“Digital memory is never truly forgotten. Unlike faulty human memories that tend to lose the mundane in preference for the rare spectacular event, social networks keep a perpetual record of the everyday. A digital photo of your most unfortunate hairstyle, once posted to Facebook, Google, Twitter, or Tumblr can essentially live forever, replicating itself perfectly in their server farms long after you have forgotten.”

The plan is to read the book and take up these themes throughout the year in various activities. To kick things off, the students have assembled two video trailers:

Nice work!

Reinventing Discovery reviews abound

A video book review of Michael Nielsen’s Reinventing Discovery:

And if you’re more into print, here’s a review in Australia’s Inside Story magazine.

If those pique your interest, try reading this free chapter from Reinventing Discovery.

Einstein Online

Jerusalem’s Hebrew University announced yesterday that it will be launching a new public website in conjunction with the efforts of the Einstein Papers Project at the California Institute of Technology to make the entirety of Einstein’s writings available online.  The CNN blog Light Years provides additional details.  Princeton University Press and the Einstein Papers Project have so far published twelve volumes of Einstein’s writing and this new public website will unite the efforts.

Very exciting stuff for relativity fans.  Check out the Einstein Archives Online and the 2,000 documents currently offered to the public.  There should be close to 30,000 available this time next year!

Can’t get enough Einstein?  Check out more highlights in Einstein Before Israel and The Ultimate Quotable Einstein available now.

 

 

 

Bill Cook launches companion app to book In Pursuit of the Traveling Salesman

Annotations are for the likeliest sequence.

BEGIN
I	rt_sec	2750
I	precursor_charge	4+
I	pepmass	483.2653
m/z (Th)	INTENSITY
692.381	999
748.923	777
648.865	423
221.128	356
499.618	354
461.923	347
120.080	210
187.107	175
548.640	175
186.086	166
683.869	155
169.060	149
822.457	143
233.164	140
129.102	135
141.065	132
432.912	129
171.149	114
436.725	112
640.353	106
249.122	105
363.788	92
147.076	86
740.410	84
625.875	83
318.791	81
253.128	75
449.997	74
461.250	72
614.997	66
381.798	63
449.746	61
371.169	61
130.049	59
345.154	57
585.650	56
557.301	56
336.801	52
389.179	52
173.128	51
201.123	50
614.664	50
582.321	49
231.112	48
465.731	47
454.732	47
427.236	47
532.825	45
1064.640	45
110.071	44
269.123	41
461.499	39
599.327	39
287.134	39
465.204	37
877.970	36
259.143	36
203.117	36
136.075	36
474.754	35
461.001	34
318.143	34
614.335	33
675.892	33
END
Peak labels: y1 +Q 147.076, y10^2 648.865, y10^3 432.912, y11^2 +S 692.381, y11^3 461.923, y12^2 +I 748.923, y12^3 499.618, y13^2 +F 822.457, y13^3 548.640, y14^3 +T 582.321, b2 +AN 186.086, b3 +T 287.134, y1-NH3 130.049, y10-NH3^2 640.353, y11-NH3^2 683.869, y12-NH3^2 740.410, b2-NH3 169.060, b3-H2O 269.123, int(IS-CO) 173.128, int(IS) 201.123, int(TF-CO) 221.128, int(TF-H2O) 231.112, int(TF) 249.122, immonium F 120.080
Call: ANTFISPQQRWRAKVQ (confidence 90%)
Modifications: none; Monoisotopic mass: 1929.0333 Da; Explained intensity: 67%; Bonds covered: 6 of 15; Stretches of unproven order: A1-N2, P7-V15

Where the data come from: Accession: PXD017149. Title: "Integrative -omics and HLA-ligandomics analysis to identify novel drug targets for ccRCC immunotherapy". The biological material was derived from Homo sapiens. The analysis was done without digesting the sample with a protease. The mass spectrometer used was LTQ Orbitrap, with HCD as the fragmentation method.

Twenty-four years ago a 2,392-city example of the TSP was solved in a 23-hour run on a super computer to set a new world record. This same problem now solves in 7 minutes on an iPhone 4 thanks to a free app: Concorde TSP Solver!

iTunes: http://itunes.apple.com/us/app/concorde-tsp/id498366515
Press release for Concorde TSP Solver: http://blog.press.princeton.edu/wp-content/uploads/2012/02/Cook-TSP-app.pdf

Bill Cook, author of In Pursuit of the Traveling Salesman, has just launched a FREE app in the iTunes store called CONCORDE TSP SOLVER. The app allows users to plot TSP routes for an uploaded list of cities or any number of random cities.

The CONCORDE TSP SOLVER app is a powerful display of the potential to solve on mobile devices large examples of even the most difficult computational problems. This makes it an ideal tool for understanding and teaching the mathematics behind the most successful line-of-attack on the salesman problem. The colorful graphics show step-by-step how a tool called linear programming zeros in on the optimal route to visit a displayed collection of cities.

CONCORDE TSP SOLVER is a great companion to Cook’s book In Pursuit of the Traveling Salesman for general readers and mathematics students alike.

Some early reviews from Twitter:

@CompSciFact (2/5/12)
“We have an embarrassment of computational riches when we can solve traveling salesmen problems on a phone.”

@misterbrash (2/5/12)
“This unravels by University degree and hurts my brain! Solve traveling salesman problem(s) on your iPhone. In seconds.”

@ehtayer (2/5/12)
“Computational life is lush: traveling salesman app.”

@miketrick (2/4/11)
“Touring lots of cities? There’s an app for that! Amazing work by @wjcook and gang.”

SPARC honors Michael Nielsen as an Innovator of 2012

In a press release posted online this week (http://www.arl.org/sparc/media/12-0117.shtml), SPARC (Scholarly Publishing and Academic Resources Coalition), lauded Michael Nielsen’s work “for bringing Open Science into the mainstream,” and added him to a prestigious list of SPARC Innovators.

The timing for this announcement couldn’t be better as the ScienceOnline conference is set to get underway tomorrow and Michael was featured in a New York Times article by Thomas Lin yesterday.

SPARC cites Michael’s popularization of Open Science–in particular his hefty tour schedule of 2011 and his book Reinventing Discovery–in their announcement. They also have a wonderful profile with comments from SPARC Executive Director Heather Joseph, Melissa Hagemann from the Open Society Foundations, biochemist Cameron Neylon, and John Dupuis, the head of the Steacie Science and Engineering Library at York University (the blogger behind Confessions of a Science Librarian).